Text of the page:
This is machine translation

Translated by Microsoft
Mouseover text to see original. Click the button below to return to the English version of the page.

Note: This page has been translated by MathWorks. Click here to see
To view all translated materials including this page, select Country from the country navigator on the bottom of this page.

Design Optimization of a Welded Beam

This example shows how to examine the tradeoff between the strength and cost of a beam. Several publications use this example as a test problem for various multiobjective algorithms, including Deb et al. [1] and Ray and Liew [2].

For a video overview of this example, see Pareto Sets for Multiobjective Optimization.

Problem Description

The following sketch is adapted from Ray and Liew [2].

This sketch represents a beam welded onto a substrate. The beam supports a load P at a distance L from the substrate. The beam is welded onto the substrate with upper and lower welds, each of length l and thickness h. The beam has a rectangular cross-section, width b, and height t. The material of the beam is steel.

The two objectives are the fabrication cost of the beam and the deflection of the end of the beam under the applied load P. The load P is fixed at 6,000 lbs, and the distance L is fixed at 14 in.

The design variables are:

  • x(1) = h, the thickness of the welds

  • x(2) = l, the length of the welds

  • x(3) = t, the height of the beam

  • x(4) = b, the width of the beam

The fabrication cost of the beam is proportional to the amount of material in the beam, , plus the amount of material in the welds, . Using the proportionality constants from the cited papers, the first objective is

The deflection of the beam is proportional to P and inversely proportional to . Again, using the proportionality constants from the cited papers, the second objective is

, where and .

The problem has several constraints.

  • The weld thickness cannot exceed the beam width. In symbols, x(1) <= x(4). In toolbox syntax:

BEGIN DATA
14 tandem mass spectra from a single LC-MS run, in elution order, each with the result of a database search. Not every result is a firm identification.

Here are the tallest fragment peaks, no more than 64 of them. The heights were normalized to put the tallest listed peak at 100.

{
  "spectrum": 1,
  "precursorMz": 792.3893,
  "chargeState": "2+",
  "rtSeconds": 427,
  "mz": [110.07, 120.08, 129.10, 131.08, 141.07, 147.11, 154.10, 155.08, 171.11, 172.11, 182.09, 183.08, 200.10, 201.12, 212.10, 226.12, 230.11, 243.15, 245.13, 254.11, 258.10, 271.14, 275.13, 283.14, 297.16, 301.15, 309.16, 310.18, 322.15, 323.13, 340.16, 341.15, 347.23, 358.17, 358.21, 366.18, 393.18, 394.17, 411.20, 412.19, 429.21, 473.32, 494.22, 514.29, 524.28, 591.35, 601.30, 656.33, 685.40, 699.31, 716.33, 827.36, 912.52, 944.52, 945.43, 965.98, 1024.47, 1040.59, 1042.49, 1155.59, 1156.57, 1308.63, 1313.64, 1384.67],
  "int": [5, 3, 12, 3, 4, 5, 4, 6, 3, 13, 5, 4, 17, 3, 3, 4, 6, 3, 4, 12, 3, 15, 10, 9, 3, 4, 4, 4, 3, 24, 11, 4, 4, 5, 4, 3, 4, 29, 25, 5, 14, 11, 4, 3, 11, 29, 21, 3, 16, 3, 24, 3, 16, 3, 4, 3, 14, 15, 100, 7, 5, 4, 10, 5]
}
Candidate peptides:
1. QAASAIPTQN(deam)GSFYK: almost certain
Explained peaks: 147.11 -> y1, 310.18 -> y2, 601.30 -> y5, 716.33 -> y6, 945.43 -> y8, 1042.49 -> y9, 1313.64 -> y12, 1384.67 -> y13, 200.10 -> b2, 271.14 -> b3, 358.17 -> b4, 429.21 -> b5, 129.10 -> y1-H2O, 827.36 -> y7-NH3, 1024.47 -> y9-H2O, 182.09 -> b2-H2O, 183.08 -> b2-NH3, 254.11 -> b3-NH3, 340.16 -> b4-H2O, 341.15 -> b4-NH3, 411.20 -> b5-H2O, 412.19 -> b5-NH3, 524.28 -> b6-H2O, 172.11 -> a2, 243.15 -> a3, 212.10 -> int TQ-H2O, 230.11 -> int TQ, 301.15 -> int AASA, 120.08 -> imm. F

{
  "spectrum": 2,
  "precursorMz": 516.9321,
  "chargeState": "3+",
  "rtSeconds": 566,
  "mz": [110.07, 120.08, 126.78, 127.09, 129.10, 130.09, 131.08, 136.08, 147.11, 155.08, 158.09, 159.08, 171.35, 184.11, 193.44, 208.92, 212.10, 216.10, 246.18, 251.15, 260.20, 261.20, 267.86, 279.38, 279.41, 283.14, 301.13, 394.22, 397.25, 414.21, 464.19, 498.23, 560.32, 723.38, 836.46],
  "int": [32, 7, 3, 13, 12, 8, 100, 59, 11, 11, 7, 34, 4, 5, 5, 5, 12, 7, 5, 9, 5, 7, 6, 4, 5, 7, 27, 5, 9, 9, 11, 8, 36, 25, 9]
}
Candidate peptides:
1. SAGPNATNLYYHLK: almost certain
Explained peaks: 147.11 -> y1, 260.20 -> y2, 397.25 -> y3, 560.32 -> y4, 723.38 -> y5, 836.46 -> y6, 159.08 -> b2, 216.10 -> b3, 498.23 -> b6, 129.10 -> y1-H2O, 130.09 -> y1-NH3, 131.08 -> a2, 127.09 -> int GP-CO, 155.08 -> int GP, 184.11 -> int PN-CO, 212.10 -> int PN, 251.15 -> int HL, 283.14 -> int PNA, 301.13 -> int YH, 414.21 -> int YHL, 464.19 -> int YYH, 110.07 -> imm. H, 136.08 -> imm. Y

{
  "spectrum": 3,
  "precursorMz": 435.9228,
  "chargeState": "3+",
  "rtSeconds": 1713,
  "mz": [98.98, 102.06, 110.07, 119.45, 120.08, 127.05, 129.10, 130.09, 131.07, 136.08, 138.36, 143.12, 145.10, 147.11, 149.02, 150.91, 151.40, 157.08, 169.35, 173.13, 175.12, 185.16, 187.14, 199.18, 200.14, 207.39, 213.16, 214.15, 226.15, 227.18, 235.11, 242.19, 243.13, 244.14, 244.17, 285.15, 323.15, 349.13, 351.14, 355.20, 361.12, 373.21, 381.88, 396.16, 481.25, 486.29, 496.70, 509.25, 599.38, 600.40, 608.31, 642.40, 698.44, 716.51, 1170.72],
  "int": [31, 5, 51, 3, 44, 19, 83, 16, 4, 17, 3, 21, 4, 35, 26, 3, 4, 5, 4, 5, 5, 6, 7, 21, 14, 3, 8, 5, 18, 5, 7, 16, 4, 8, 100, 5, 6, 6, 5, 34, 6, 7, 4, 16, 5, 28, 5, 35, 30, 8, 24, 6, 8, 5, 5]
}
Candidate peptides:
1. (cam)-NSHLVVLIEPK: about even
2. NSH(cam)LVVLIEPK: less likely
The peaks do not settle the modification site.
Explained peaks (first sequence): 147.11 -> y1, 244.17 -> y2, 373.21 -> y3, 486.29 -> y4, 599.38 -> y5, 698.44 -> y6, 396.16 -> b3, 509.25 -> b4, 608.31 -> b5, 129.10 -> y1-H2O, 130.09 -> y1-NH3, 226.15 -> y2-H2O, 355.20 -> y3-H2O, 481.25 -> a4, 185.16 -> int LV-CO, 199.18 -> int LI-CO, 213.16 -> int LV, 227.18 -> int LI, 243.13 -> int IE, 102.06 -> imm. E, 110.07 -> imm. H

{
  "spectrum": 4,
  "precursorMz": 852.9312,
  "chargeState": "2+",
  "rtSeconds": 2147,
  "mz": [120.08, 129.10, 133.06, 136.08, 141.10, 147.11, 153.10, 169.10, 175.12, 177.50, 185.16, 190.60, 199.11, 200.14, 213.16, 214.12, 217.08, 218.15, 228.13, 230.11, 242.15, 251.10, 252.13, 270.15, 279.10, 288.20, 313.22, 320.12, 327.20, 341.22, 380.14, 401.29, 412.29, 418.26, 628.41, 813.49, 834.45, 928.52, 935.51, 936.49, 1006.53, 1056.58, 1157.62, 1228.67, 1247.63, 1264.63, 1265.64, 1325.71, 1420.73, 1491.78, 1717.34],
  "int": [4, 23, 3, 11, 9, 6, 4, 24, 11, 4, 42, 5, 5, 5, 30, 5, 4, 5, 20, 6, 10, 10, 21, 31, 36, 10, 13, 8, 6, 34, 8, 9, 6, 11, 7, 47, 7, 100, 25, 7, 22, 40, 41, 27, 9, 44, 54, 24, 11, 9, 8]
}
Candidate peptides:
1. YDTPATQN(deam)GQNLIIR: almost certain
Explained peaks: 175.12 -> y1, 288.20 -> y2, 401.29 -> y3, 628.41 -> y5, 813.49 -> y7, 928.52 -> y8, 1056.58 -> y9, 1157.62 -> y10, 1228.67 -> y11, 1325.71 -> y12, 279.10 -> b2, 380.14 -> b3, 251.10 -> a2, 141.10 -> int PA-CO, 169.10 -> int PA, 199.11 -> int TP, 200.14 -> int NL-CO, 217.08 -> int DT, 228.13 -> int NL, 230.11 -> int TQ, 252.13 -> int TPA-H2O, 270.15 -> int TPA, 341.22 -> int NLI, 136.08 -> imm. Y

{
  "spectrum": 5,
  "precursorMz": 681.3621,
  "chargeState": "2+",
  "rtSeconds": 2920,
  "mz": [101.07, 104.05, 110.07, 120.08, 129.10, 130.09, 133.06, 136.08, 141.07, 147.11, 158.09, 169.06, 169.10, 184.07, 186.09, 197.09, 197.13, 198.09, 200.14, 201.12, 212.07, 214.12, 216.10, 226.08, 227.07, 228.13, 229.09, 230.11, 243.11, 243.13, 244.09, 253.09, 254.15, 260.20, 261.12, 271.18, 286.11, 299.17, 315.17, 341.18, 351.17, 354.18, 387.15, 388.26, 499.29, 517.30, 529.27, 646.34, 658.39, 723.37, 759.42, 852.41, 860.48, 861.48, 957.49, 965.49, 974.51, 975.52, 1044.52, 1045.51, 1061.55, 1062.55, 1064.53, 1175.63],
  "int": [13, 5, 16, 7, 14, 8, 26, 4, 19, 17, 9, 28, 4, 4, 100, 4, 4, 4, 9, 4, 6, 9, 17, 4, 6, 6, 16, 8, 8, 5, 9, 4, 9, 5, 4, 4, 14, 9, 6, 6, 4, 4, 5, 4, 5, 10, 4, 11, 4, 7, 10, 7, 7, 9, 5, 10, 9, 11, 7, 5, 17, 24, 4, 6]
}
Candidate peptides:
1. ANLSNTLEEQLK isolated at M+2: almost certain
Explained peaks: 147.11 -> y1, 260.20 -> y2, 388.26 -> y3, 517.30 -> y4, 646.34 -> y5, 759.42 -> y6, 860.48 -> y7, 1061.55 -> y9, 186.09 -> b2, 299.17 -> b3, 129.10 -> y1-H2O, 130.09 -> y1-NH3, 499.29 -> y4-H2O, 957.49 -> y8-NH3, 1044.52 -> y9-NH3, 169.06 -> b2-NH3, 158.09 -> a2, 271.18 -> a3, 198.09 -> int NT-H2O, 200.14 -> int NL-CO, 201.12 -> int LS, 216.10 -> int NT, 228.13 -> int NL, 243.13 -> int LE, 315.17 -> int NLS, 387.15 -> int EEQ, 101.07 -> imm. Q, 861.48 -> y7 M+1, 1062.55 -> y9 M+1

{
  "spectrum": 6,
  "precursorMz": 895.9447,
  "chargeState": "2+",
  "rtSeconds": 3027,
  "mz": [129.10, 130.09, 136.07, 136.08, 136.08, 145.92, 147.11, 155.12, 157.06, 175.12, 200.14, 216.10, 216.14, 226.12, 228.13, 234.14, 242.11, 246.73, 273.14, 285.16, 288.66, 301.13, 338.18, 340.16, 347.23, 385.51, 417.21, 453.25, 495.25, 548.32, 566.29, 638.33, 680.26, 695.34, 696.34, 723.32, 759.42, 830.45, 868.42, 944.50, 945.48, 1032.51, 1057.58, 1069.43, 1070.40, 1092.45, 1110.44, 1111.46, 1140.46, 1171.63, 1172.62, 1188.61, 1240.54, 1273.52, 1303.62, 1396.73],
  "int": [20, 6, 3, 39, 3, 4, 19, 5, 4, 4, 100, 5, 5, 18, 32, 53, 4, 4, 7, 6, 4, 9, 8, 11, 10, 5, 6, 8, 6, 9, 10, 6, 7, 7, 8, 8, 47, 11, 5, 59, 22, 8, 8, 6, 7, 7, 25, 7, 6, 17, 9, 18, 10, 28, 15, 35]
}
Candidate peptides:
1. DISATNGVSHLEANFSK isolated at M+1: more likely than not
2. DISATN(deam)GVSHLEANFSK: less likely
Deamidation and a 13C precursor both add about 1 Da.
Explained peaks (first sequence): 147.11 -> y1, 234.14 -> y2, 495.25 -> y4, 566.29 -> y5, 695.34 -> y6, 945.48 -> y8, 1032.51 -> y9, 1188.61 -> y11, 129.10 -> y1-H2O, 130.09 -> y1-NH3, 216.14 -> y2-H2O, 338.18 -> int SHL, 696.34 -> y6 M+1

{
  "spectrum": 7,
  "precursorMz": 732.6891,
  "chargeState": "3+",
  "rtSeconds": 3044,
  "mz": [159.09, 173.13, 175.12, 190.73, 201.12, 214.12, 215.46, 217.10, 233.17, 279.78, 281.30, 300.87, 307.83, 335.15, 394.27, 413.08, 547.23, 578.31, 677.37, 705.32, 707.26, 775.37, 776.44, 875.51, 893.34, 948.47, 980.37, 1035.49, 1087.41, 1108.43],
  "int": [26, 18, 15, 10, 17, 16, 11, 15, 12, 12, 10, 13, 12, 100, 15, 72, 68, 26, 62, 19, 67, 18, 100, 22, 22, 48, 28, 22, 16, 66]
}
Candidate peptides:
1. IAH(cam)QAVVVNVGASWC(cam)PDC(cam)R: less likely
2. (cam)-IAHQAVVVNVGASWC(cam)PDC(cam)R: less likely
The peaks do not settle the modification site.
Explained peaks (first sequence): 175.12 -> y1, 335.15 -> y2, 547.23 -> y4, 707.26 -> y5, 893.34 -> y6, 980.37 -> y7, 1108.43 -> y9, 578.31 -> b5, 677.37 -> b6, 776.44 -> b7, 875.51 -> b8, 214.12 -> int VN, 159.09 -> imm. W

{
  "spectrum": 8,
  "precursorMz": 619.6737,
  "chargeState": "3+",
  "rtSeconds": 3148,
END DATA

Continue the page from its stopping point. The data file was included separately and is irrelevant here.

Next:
Aineq = [1,0,0,-1];
bineq = 0;
  • The shear stress on the welds cannot exceed 13,600 psi. To calculate the shear stress, first calculate preliminary expressions:

In summary, the shear stress on the welds has the constraint <= 13600.

  • The normal stress on the welds cannot exceed 30,000 psi. The normal stress is .

  • The buckling load capacity in the vertical direction must exceed the applied load of 6,000 lbs. Using the values of Young's modulus psi and psi, the buckling load constraint is . Numerically, this becomes the inequality .

  • The bounds on the variables are 0.125 <=x(1) <= 5, 0.1 <= x(2) <= 10, 0.1 <= x(3) <= 10, and 0.125 <= x(4) <= 5. In toolbox syntax:

lb = [0.125,0.1,0.1,0.125];
ub = [5,10,10,5];

The objective functions appear at the end of this example in the function objval(x). The nonlinear constraints appear at the end of this example in the function nonlcon(x).

Multiobjective Problem Formulation and paretosearch Solution

You can optimize this problem in several ways:

  • Set a maximum deflection, and find a single-objective minimal fabrication cost over designs that satisfy the maximum deflection constraint.

  • Set a maximum fabrication cost, and find a single-objective minimal deflection over designs that satisfy the fabrication cost constraint.

  • Solve a multiobjective problem, visualizing the tradeoff between the two objectives.

To use the multiobjective approach, which gives more information about the problem, set the objective function and nonlinear constraint function.

fun = @objval;
nlcon = @nonlcon;

Solve the problem using paretosearch with the 'psplotparetof' plot function. To reduce the amount of diagnostic display information, set the Display option to 'off'.

opts_ps = optimoptions('paretosearch','Display','off','PlotFcn','psplotparetof');
rng default % For reproducibility
[x_ps1,fval_ps1,~,psoutput1] = paretosearch(fun,4,Aineq,bineq,[],[],lb,ub,nlcon,opts_ps);

disp("Total Function Count: " + psoutput1.funccount);
Total Function Count: 1320

For a smoother Pareto front, try using more points.

npts = 160; % The default is 60
opts_ps.ParetoSetSize = npts;
[x_ps2,fval_ps2,~,psoutput2] = paretosearch(fun,4,Aineq,bineq,[],[],lb,ub,nlcon,opts_ps);

disp("Total Function Count: " + psoutput2.funccount);
Total Function Count: 4408